The MACT II rule contains a performance standard to be met, but does not specify a particular technology that must be used. The current emissions from Georgia-Pacific's two existing smelters at Big Island are above the HAP emission standard in the MACT II rule. For Georgia-Pacific's Big Island facility to meet the standard in the MACT II rule, the smelters would have to be upgraded substantially. The age and physical condition of the smelters dictates that they either be rebuilt with additional emission control devices or replaced, such as with a conventional recovery boiler commonly used in the industry. Of these two options, Georgia-Pacific would choose to replace the smelters with conventional recovery technology. However, Georgia-Pacific also investigated a third alternative for chemical recovery, replacing the smelters with a PulseEnhancedTM, steam reforming black liquor gasification system, developed by Stone Chem, Inc. This technology uses steam reforming to convert the organics in black liquor to a hydrogen-rich gas fuel, leaving the residual pulping chemicals (primarily sodium carbonate) for reuse. The gas can then be used as a clean burning energy source for heat in the gasification unit and as an alternative boiler fuel, replacing fossil-fuel based (non-renewable) natural gas. Implementation of such a gasification system is expected to allow the Big Island facility to reduce emissions well below the MACT II HAP emission standards, and to significantly lower emissions of other criteria pollutants, compared to installation of conventional technology.

The signatories to the FPA believe that gasification of black liquor represents a new and better approach for the chemical recovery process and eliminates many of the deficiencies of the conventional recovery furnace and fluid bed combustion technologies. The benefits of gasification to the paper industry generally are expected to include: increased efficiency in energy conversion and chemical recovery, elimination of the smelt-water explosion hazard, reduced operation and maintenance costs, and significantly lower environmental emissions. The emissions expected to be reduced include: particulates (PM, PM10), sulfur dioxide (SO2), total reduced sulfur (TRS), nitrogen oxides (NOX), volatile organic compounds (VOC), carbon monoxide (CO), hazardous air pollutants (HAP), and greenhouse gases, specifically carbon dioxide (CO2). These benefits are particularly attractive to pulp mills such as Georgia-Pacific's at Big Island that use a semi-chemical non-sulfur process that requires auxiliary fossil fuel to sustain combustion of the black liquor. Projected benefits to the Big Island facility and surrounding areas include significant reductions in NOX, VOC, CO, and particulates. Table 1 below is taken from the FPA and compares actual emissions from the existing smelters to estimated emissions from use of conventional recovery boiler technology and a new gasification system.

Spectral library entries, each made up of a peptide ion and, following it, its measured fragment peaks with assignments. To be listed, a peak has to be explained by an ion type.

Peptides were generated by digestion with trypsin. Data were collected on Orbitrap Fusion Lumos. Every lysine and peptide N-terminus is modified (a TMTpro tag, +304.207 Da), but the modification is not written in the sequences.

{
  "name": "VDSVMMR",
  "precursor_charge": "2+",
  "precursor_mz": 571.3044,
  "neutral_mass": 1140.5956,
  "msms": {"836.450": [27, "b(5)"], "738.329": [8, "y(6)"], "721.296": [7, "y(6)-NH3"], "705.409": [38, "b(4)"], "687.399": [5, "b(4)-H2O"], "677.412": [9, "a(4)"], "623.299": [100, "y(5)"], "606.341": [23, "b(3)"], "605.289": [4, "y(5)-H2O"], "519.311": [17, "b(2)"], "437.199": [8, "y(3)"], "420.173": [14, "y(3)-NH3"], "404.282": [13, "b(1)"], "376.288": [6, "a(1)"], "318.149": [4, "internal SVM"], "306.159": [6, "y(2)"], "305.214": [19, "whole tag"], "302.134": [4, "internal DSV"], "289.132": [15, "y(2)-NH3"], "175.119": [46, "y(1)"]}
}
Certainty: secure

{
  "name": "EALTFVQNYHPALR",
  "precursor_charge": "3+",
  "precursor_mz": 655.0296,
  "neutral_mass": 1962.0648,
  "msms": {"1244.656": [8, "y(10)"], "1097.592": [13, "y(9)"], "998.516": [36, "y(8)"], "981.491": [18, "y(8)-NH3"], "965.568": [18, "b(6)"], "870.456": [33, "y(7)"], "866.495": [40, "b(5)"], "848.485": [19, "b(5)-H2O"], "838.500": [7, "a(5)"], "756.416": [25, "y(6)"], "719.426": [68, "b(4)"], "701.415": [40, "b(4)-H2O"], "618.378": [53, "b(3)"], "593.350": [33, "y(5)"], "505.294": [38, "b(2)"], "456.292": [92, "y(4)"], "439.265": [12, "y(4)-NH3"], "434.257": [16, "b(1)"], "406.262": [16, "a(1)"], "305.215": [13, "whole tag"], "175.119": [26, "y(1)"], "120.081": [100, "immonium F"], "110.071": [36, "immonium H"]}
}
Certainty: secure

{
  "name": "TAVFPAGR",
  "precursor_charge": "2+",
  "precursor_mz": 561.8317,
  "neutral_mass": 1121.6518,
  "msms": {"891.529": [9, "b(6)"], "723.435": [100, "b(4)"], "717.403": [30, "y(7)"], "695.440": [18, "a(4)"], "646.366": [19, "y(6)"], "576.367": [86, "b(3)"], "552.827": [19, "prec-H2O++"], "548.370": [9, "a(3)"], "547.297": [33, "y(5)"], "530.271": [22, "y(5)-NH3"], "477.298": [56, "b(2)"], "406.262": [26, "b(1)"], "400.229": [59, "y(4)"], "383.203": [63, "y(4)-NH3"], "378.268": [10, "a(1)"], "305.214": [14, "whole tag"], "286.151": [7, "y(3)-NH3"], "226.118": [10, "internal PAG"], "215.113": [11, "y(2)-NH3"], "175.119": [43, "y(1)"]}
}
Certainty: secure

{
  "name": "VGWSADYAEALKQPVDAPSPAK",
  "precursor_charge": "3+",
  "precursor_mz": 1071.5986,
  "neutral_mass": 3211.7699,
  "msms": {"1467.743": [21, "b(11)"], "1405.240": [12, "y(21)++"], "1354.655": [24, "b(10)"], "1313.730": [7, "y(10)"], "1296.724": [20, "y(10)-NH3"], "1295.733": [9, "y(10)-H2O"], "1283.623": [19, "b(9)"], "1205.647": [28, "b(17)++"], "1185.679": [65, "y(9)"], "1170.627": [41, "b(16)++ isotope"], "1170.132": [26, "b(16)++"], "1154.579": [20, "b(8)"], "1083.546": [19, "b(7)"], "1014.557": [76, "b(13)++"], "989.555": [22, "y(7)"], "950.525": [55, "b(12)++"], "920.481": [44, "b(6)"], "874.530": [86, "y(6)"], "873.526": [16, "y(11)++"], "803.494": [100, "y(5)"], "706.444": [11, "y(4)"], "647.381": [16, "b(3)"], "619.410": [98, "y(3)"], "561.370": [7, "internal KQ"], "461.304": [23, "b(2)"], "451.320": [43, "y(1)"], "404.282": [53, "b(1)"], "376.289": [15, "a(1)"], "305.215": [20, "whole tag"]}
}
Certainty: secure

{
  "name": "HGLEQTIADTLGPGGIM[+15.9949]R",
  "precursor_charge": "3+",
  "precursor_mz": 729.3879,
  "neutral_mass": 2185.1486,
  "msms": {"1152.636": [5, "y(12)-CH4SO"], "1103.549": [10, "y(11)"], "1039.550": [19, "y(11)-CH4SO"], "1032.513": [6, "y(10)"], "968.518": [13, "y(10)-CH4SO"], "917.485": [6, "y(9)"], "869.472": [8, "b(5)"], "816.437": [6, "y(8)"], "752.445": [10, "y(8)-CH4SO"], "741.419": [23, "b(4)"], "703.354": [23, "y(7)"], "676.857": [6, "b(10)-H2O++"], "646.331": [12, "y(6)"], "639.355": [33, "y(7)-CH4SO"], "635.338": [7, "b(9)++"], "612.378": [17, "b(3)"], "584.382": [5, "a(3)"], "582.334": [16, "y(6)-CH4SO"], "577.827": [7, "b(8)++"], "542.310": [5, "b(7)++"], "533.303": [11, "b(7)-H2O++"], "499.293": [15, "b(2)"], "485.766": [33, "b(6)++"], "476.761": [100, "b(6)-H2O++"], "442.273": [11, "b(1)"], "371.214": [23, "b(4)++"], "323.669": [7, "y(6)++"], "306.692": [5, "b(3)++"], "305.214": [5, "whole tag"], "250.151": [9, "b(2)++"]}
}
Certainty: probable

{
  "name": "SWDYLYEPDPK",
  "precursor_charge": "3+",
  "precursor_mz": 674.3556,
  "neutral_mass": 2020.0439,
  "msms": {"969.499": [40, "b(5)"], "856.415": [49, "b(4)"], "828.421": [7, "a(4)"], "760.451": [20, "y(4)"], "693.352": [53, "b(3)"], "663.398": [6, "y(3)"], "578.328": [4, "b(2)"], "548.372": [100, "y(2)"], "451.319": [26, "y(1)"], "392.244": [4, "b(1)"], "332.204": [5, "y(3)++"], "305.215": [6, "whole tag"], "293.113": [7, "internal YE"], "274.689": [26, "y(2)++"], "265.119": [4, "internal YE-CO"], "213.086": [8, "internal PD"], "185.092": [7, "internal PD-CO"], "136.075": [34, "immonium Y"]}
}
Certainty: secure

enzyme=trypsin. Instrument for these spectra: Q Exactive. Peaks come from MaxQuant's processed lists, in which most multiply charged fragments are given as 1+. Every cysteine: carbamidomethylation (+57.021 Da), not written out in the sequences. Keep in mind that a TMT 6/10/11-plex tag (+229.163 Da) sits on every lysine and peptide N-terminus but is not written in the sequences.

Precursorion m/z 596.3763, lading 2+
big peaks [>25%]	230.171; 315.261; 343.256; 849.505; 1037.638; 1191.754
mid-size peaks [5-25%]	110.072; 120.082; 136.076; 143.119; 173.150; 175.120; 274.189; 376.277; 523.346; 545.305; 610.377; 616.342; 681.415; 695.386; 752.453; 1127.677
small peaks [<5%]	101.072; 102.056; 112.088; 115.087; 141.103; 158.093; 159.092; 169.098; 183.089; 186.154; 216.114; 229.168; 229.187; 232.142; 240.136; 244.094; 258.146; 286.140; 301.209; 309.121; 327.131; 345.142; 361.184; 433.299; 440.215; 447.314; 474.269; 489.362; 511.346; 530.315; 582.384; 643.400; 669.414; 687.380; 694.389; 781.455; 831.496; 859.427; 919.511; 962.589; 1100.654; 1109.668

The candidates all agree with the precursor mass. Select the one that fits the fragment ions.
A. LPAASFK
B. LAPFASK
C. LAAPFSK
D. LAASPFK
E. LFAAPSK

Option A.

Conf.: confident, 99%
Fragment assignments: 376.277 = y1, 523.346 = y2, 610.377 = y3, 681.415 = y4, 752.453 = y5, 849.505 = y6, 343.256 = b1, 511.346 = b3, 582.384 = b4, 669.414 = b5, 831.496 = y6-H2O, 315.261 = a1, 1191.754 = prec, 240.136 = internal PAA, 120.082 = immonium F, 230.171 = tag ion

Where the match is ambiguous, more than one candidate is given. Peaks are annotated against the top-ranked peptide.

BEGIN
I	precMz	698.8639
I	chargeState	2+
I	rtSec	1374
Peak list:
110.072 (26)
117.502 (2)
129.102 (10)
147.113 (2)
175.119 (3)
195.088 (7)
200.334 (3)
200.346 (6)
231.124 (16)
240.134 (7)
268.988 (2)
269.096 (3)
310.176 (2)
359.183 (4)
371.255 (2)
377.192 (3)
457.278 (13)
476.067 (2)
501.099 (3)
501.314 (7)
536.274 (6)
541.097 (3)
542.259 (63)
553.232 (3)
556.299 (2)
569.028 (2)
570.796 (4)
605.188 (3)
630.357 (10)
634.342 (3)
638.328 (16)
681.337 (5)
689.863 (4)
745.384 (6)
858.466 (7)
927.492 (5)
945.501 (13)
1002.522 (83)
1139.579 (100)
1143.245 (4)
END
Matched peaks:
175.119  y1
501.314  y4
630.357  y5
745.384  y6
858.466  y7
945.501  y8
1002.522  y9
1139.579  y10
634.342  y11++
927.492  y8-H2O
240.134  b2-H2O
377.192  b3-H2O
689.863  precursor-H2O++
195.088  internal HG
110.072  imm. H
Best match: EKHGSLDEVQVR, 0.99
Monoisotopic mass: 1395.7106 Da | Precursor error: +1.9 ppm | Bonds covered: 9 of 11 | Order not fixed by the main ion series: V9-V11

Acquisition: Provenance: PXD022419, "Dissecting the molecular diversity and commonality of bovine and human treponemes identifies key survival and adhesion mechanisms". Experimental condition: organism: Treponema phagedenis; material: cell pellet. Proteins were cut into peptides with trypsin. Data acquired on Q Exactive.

Note:

The emissions are based on combustion of 400,000 lbs per day of black liquor solids).

Although HAP emissions are not listed separately in the table, the HAPs emitted at the facility are organic and, therefore, included in the value for VOC.

Table 1.—Emissions Comparison of Chemical Recovery Units

[Tons/yr]

PollutantExisting smeltersConventional boilerGasification system
NOX16890.419.3
SO21310.31.1
CO7,592146.111.7
CO2103,450117,80096,662
VOC1,6467.50.88
Particulates44014.81.88

Although Georgia-Pacific's feasibility analysis indicated the risks of attempting to construct and operate the new technology would be within acceptable limits from a technical standpoint, the company had two other concerns. The first concern was the cost of the project. Estimated costs to complete a gasification project, the first of its kind, were quite high and considerably more than costs for installing a new conventional recovery boiler. Therefore, Georgia-Pacific sought and has received some co-funding help from the U.S. Department of Energy (DOE). The second concern involved compliance with the MACT II rule. With this demonstration of a new technology come risks that the technology ultimately will not be successful. If this situation occurs, Georgia-Pacific may not have a functioning replacement for their smelters in time to meet the MACT II compliance date, which is March 13, 2004. Therefore, the FPA for this XL project contains EPA's commitment to undertake a rulemaking to provide temporary relief from the MACT II compliance date for this situation (and also for a defined time period in which Georgia-Pacific will run the new gasification system on black liquor from a Kraft pulp mill, to fulfill an obligation under their funding agreement with DOE). The nature of this relief and the rationale for it are discussed more fully in section III.B of this preamble.